Literary Correspondent, White Cover Magazine
Congrats, Toronto. You made it. Your award is a first-round showdown with the only team that’s seemed to be able to unilaterally embarrass you in your entire recent history.
The Key Players:
Phil Kessel is the best player in the series, and that evaluation includes competition like Zdeno Chara, Tyler Seguin, Patrice Bergeron, and his teammate Joffrey Lupul.
Kessel’s history between Toronto and Boston has mainly been a negative one — either the Bruins loathe a guy who seemed more than happy to abandon their Boylston Street shenanigans for almost anywhere else, or the Leafs still doubt he was worth the package they sent Boston’s way (which ended up including No. 2 overall pick Tyler Seguin).
James Reimer will see this first-ever late April, while Tuukka Rask takes over as a playoff No. 1 for the second time in his career — and the first time since Tim Thomas resurrected and then buried himself in one swift motion.
Nazem Kadri will be counted on in Toronto, as will James van Riemsdyk.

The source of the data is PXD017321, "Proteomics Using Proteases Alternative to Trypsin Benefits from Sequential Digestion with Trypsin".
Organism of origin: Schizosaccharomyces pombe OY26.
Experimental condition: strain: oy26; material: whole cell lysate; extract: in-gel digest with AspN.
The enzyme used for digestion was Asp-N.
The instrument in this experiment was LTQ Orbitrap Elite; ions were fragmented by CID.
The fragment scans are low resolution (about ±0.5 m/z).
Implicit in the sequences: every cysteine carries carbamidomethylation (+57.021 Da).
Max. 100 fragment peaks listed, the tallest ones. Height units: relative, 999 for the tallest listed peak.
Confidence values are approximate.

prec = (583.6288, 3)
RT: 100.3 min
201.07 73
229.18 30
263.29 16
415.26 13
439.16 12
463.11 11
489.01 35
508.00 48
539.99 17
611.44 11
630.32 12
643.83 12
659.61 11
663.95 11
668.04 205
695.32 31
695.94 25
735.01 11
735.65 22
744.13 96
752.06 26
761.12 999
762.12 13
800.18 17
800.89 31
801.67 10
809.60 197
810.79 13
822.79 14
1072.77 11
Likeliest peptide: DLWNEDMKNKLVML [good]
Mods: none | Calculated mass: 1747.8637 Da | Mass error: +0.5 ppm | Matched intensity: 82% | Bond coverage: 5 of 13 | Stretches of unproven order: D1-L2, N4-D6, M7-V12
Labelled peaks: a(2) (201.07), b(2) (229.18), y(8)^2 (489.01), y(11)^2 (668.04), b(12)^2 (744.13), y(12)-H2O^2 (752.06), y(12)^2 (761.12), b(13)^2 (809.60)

Brad Marchand is a dangerously violent little ball of hate, but he doesn’t get near enough credit for his offensive flair.
The X Factor:
Brad Marchand. If he’s on top of his game and striking fear into his opponents, he’s the pint-sized engine that makes the Bruins steam ship go.
Boston Wins If…
They can channel the hard-nosed game that has dominated Toronto since 2011.
Toronto Wins If…
They forget about their record against Boston or the fact that they’re the first Leafs to make the postseason in nine years. That kind of pressure is more a burden than a motivator.
This isn’t really a question of, Can Toronto beat Boston? It’s more a question of, Will the Bruins lose to Toronto?
Whenever that’s the case, the tie goes to the runner. But, I can still see Toronto getting three home games out of it.
Boston in 6.